Like it or not, technology is now a huge part of our everyday lives. Online payments and the ability to manage our bank accounts through the Internet is now par for the course, while smart home devices such as IP cameras and smart locks help keep our homes a safer place. With autonomous cars likely to become a reality soon, it is sometimes easy to forget that technology isn’t always part of our daily lives.
Technology in business
The situation is similar in businesses, where a technological revolution is currently underway. Often billed as Industry 4.0, its impact is particularly evident in areas such as manufacturing. Aside from the faster speed of innovation and greater flexibility, it also promises other benefits including enhanced productivity and heightened efficiency.
As noted by Meenu Singhal, the vice president of industry business at Schneider Electric, Industry 4.0 can be defined as “machinery, storage systems, and production resources that carry out complex tasks, exchange information and give instructions to each other, without much human involvement”.
Organisations embrace Industry 4.0 with the expectation of benefits such as increased automation and resilience. Some of the technologies that businesses may put in place to achieve them range from the Internet of Things (IoT), machine to machine (M2M) communications, big data, artificial intelligence (AI), and next-gen connectivity such as 5G.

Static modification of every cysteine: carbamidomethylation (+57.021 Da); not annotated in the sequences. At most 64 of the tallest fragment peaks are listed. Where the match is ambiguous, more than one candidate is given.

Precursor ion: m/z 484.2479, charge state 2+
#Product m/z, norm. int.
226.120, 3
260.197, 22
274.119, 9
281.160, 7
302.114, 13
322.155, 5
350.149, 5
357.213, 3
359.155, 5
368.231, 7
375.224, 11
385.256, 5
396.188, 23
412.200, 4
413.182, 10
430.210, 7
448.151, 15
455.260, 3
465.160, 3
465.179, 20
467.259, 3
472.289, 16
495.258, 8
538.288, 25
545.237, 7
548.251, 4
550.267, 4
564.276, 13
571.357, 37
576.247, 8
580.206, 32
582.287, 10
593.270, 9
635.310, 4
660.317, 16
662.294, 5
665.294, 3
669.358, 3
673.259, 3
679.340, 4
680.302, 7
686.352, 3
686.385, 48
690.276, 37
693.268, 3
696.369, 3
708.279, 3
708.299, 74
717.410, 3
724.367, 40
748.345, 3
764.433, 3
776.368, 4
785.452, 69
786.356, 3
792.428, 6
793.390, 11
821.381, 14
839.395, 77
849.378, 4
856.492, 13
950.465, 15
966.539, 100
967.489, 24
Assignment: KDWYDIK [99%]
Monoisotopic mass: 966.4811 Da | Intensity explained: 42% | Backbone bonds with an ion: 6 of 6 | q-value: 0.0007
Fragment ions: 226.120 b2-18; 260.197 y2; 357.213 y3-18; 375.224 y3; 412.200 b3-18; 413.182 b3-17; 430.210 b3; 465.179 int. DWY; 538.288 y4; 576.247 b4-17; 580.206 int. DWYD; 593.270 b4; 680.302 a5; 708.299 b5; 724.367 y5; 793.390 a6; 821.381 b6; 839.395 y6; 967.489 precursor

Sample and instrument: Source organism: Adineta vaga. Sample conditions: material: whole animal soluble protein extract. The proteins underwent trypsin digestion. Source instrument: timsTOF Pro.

But while the objectives and ambitions are clear, the path to successfully embracing Industry 4.0 is not. For many companies, this starts with the ability to massively scale their metering, sensing, and video capabilities to generate the requisite big data. But properly integrating, interpreting, and analysing this data for their benefit often requires massive IT in the form of compute and storage.
The micro data centre at the edge
With the ability to deliver ample power and cooling to IT infrastructure, this is where data centre come into the picture. Moreover, enabling machines to talk to each other and share information in real-time opens the door to more advanced capabilities and insights. Elsewhere, manufacturing machines enhance production efficiencies by analysing and tweaking hundreds or even thousands of seemingly disparate parameters.
To support machine learning and data warehousing, they should be quickly accessible, however. Fortunately, one trend that is becoming prevalent would undoubtedly be the rise of edge computing. This entails moving IT infrastructure into specialised facilities known as edge data centres that are located either on-premise or at locations near to end-users.
Designed to be resilient for deploying IT infrastructure, edge data centres are hence ideal for supporting Industry 4.0. While an edge deployment isn’t defined by the size of the facility or amount of hardware, the availability of micro data centres, such as the “Data Centre in a Box” solutions offered by APC by Schneider Electric offers another shot in the arm for such deployments.
With micro data centres available as customisable and scalable systems that range from the smallest wall-mount racks to office environment enclosures, businesses can easily roll out edge data centres to support their Industry 4.0 initiatives. You can learn more about Data centre in a Box here.
Article by Bhagwati Prasad, Vice President, Business Development, Secure Power Division, Schneider Electric